“One of us will bring in a skeleton of a song. Maybe it’s missing a bridge, or maybe we’re unsure of the words. Then everyone else chimes in with ideas, and we build around it,” explains Pares.
Avenhart, released in 2017, comprises six songs characterized by simple lyrics depicting honest emotions. The bandmates were able to create such resonant songs despite their diverging musical backgrounds.
“We all have such different influences in our musical upbringing and tastes — and I mean very different — but the music we write always reflects the common ground that we share,” says Widner. “It can be hard, sometimes, to bring in a song that you’ve become attached to, only to have it completely rearranged and mangled. Every song I’ve brought to the band is radically different from its conception, but I think that’s what makes this process work so well.”
Pares doesn’t think it would work as well if the musicians weren’t so close.
“We’re just a family,” she says. “Being in a band is so weird. It’s like a family, but it’s also like a marriage. It can be fun and it can be hard, but no matter what, all those people have my back, and I have theirs. It’s about building a community with a band. It’s so fulfilling.”
Key to building this family, of course, is Pares herself, and not just because of her incredible voice.
“The thing that I always notice and respect about Andrea as a leader is her ability to make a decision,” says banjo player Alex Drapela. “Naturally, by having as big of a band as we do, there are a lot of opinions. I really admire Andrea’s ability to sit down and hear all sides of everything, and at the end of the day make a decision that she knows isn’t going to be perfect in everybody’s mind.”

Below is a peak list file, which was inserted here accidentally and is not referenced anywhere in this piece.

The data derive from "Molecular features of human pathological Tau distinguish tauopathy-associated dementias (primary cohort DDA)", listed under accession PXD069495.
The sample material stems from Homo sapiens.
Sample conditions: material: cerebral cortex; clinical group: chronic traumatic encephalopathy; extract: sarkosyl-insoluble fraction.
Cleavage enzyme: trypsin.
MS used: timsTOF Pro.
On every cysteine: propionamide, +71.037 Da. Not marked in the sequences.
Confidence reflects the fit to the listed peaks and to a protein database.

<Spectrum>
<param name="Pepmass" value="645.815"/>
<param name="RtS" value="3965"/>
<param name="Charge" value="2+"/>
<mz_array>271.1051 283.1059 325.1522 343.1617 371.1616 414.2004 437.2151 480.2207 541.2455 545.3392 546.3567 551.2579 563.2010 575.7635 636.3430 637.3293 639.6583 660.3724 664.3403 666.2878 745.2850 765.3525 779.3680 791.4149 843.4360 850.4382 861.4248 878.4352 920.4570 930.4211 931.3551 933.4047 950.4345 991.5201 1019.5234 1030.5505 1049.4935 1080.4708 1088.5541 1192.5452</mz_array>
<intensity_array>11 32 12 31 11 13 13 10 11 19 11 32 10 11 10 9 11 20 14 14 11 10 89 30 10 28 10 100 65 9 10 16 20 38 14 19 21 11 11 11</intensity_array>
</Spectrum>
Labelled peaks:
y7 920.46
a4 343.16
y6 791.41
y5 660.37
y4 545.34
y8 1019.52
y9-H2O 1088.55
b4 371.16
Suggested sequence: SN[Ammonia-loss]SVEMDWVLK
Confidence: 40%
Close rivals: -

Although Pares is far from the only female bandleader of a bluegrass group, her role is still relatively unusual.
“There are a lot of male-fronted, male-vocalist bluegrass bands, especially here in Colorado, and I think to have me at the front as someone who has the more soulful, deep voice and is also a woman gives us an interesting edge and perspective while writing songs,” says Pares. “As far as the community goes, we’ve had nothing but open arms. I haven’t run into anything weird.”
About six months after the release of the EP, Avenhart took a much-needed hiatus during the fall and early winter. The members were worn out from a demanding performance schedule, the need to constantly find fill-ins because they lacked a stable bass player, and practicing the same songs over and over again.
“The break ended up being really good,” notes Pares, “because we had some time to breathe and evaluate all the songs we’ve written and also write a bunch of new songs — just like really enjoying playing music together and exploring our friendships.” The lineup was also solidified during that time with the addition of bass player Gil Clark.
Now Avenhart is back and better than ever. The bandmates are ready to take their home state by storm — jean jackets, motorcycle boots and all.
Says Drapela: “As a band, we’ve talked about far-off goals, and have agreed that we all want to eventually hit that point where we are selling out Red Rocks.”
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Sage Marshall is a freelance writer and editor covering
outdoor recreation, environmental issues, Denver's music scene, the arts, and other Colorado stories. You can check out more of his work and connect with him here.